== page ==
When it comes to performance in regards to displaying a website on a user's computer, many factors play a role. From the user's connection to the browser's rendering engine performance.
Eventually, you will come to a point where the rendering engine cannot get that much faster, which means that you will have to look elsewhere to speed things up further.
There are certain tweaks that developers can integrate in the browser to achieve that, and predicting actions is one of those.
Google Chrome for instance predicts network actions by default to improve page load performance, and another to complete searches and addresses typed in the browser's address bar.
Mozilla enabled Seer in Firefox 29 and all newer versions initially, but had to disable it again after a bug was discovered that caused slow downs for some users of the browser on shut down.
According to Mozilla, Seer is a major component of Necko Predictive Network Actions. Necko has been designed to "improve page load time by performing overhead for connections before the connections are actually needed".
Firefox predicts where you will click next or what you will do next, and begins to process this in advance to speed up the process if you make the predicted move.
It covers DNS lookups, TCP handshakes and TLS handshakes according to the architecture overview on the Mozilla Wiki.
Seer is a major component of Necko. It keeps track of visited urls and urls that were loaded as part of that. So, instead of just storing information about a visit to ghacks.net, it will also store information about components that were loaded during that visit, for instance about the stylesheet that was loaded from a content distribution network, or scripts.
The next time the same site is visited, Firefox knows in advance what needs to be loaded which will reduce overhead as the browser "knows" already which resources need to be accessed.
Necko pre-connects only but does not prefetch which means that no connection to the actual linked resource is made until the user clicks on a link pointing to it.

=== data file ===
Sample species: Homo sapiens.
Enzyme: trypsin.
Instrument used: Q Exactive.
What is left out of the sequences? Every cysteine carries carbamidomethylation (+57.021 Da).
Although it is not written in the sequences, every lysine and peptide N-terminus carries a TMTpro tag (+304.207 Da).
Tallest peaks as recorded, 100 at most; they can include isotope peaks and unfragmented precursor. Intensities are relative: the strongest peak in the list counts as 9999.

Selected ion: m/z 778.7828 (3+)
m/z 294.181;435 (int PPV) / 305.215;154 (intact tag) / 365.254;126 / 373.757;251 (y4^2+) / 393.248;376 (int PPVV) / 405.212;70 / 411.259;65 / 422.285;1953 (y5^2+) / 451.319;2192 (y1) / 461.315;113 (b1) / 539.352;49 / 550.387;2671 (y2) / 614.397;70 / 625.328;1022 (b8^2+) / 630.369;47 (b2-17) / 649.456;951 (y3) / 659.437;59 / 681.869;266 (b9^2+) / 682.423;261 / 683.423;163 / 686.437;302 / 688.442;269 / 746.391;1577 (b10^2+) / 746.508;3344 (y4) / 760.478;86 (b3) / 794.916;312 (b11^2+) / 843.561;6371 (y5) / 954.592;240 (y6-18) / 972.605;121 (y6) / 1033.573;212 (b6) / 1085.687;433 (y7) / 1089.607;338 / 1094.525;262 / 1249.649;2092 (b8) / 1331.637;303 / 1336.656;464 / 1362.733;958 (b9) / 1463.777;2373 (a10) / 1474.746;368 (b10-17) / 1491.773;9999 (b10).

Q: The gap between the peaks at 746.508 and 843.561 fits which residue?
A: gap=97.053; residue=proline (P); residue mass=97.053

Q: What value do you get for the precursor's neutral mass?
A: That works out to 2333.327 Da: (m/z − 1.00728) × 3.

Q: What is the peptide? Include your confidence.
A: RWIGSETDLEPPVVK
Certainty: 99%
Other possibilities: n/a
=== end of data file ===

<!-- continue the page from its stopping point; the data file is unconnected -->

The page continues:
Pre-connections are disabled for https websites, and private browsing is honored by the feature as well.
The information were stored in the local file seer.sqlite initially but Mozilla renamed that to netpredictions.sqlite as it felt that seer was not the most appropriate name for it as it might convey the wrong image.
Seer improves the page load time in Firefox when enabled, but only if you access resources that it has stored in its database. If you use the browser in a different way, it won't be of help.
The main issue that some users may have with it is that it consumes quite a bit of storage space on the local hard drive.
On a Windows 7 Pro test system, the sqlite database had a size of 135 Megabyte, and the maximum is set to 150 Megabyte which seems a lot.
You can modify that though to limit or even increase the size of the database:
- Type about:config into Firefox's address bar and hit enter.
- Confirm you will be careful if a warning screen comes up.
- Type network.seer.max-db-size and double-click the value afterwards.
- Note that the value is listed in bytes, with 157286400 being 150 Megabyte.
- Some common values are: 20MB--> 20971520, 50MB --> 52428800, and 100MB --> 104857600
This will reduce the size of the file on your system.
Seer is not enabled by default in all recent versions of Firefox, but Mozilla will enable it eventually again once the issue is resolved.
To disable Seer when that happens, do the following while the about:config page is loaded:
- Search for network.seer.enabled.
- Double-click the entry to set its value to false. This disables it in Firefox.
It you search for network.seer, you will find additional parameters that you can experiment with, for instance to enable the feature when you hover over SSL links, or page and subresource degradation values.